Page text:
If you had visited Brussels in December 2016, you would have found a city going about its business, a city preparing for the festive season.
Yet you might also have felt, for all the lights, for all the glitter, that there was something subdued about the atmosphere.
Perhaps that’s not so surprising. After all, Brussels was still recovering from the shock of the terrorist attacks that killed over 30 people earlier in the year. And of course 2016 was the year in which the UK delivered a shock, perhaps even a traditional British two-fingered gesture, by voting to leave the European Union.
So how do we come to terms with those twin shocks, those crises? How do we get an understanding of the roots of the problems, the better to address them? Do we look back to the crash of 2007-2008? Do we look back to the attacks in America in 2001? Yes, clearly; but we will have to look back a good deal further than that to get at the roots of these crises.
Brussels, in fact, is not a bad place to start. If, during your pre-Christmas visit to the city, you had stood beside the looming Palais de Justice, built on a hill to see and be seen by the townsfolk in the nineteenth century, you could have looked out over much of the north of the city. To your left, over the roofs, the area of Molenbeek. Somewhere to your right, and about the same distance away, though hidden behind intervening streets and buildings, the European Quarter – home of the European Parliament, the European Commission and so on.
Both regions have been in the news this year. For many people, the very name Brussels is a shorthand for the European institutions. The term is used as a symbol of political power, for good or ill.
Yet mere streets away, within this same powerful city, a city with, on average, one of the highest levels of wealth of any European region, there are pockets of high unemployment, poor conditions and marginalisation. Areas such as Molenbeek, a place known today, if at all, as the base from which some of those terrorists who struck in Paris and Brussels set out.
It wasn’t always known for that. Walk to Molenbeek from the Palais de Justice, and you will come to the Rue de Liverpool. Follow that and cross the canal, and you find yourself in the Rue de Manchester.
Why is there a Liverpool Street, a Manchester Street, in a marginalised quarter of Brussels? Why, indeed, was Molenbeek known, in the nineteenth century, as Little Manchester? What is the connection between that area of Brussels and the northern industrial towns of the UK?
Molenbeek was known as Little Manchester because the area had its own Industrial Revolution, modelled on, and indeed learning directly from the original industrial revolution that had just taken place largely in northern Britain. Just like Manchester, it grew on the back of thriving industries; it had access to coal, and thus to steam power; it had a canal, and could thus transport raw materials and finished goods; and it had access to a ready workforce. Workers were drawn in from other parts of the country, from across Europe, and eventually from other parts of the world.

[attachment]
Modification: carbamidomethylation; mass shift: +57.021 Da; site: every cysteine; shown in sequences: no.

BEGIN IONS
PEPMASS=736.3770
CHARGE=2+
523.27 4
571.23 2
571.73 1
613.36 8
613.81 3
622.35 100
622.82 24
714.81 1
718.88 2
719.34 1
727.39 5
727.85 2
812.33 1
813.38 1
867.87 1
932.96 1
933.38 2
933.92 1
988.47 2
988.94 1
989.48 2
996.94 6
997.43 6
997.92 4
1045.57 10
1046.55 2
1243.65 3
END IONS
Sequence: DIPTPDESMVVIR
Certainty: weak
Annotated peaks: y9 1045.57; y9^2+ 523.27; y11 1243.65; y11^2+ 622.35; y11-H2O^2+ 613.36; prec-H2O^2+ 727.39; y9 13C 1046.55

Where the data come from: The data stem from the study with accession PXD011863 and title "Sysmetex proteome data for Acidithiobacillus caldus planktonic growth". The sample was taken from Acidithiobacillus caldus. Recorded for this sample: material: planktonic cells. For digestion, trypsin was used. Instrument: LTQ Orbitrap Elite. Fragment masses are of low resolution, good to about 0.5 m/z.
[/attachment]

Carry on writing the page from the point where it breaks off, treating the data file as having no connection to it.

Then, in the twentieth century, the industries began shut down, leaving behind densely populated, formerly industrious regions, with high levels of poverty, and, in some cases, a high proportion of people from minority ethnic communities.
So if we want to know how we got to where we are today, we could do worse than start by looking at these areas of poverty and power nestled alongside each other as neighbours in Brussels.
How did we arrive, in 2016, at a moment of crisis in liberal democracy, marked by the vote for Brexit here in the UK and by the rise of Donald Trump in the US? How did we arrive at the crisis marked by terrorist attacks in Europe and chaos across the Middle East and North Africa?
These crises seem set to deepen in the coming years – along with a third crisis that may yet come to dwarf the others: climate change.
But if all these are signs of an unsustainable system, then to understand the dynamics of that unsustainability, we’re going to have to dig deep down to the roots – the historical and material forces that were set in motion sometimes centuries ago: slavery and Empire, armed global trade, the birth of the coal age, but which are still playing out today, in this, our global neighbourhood. We’re going to have to grapple with the logic of the system dynamics that have produced inequality, environmental destruction, and conflict.
And that’s what we are going to do on this website.
We’re going to look at some of the factors that combined to produce the situation we find ourselves in today, and at some of the people who combined together, sometimes in the face of great resistance, in pursuit of greater democracy, equality and sustainability.
Because, it is in those connections and combinations that we can begin to understand not only how we got here, but, perhaps, what we need to do to make progress towards a more sustainable, more equitable, and less violent political and economic system. A new global neighbourhood, as it were, in which we learn to live together, for all our differences, as nonviolently as possible on this our one planet, and in this our corner of it.
1 January 2017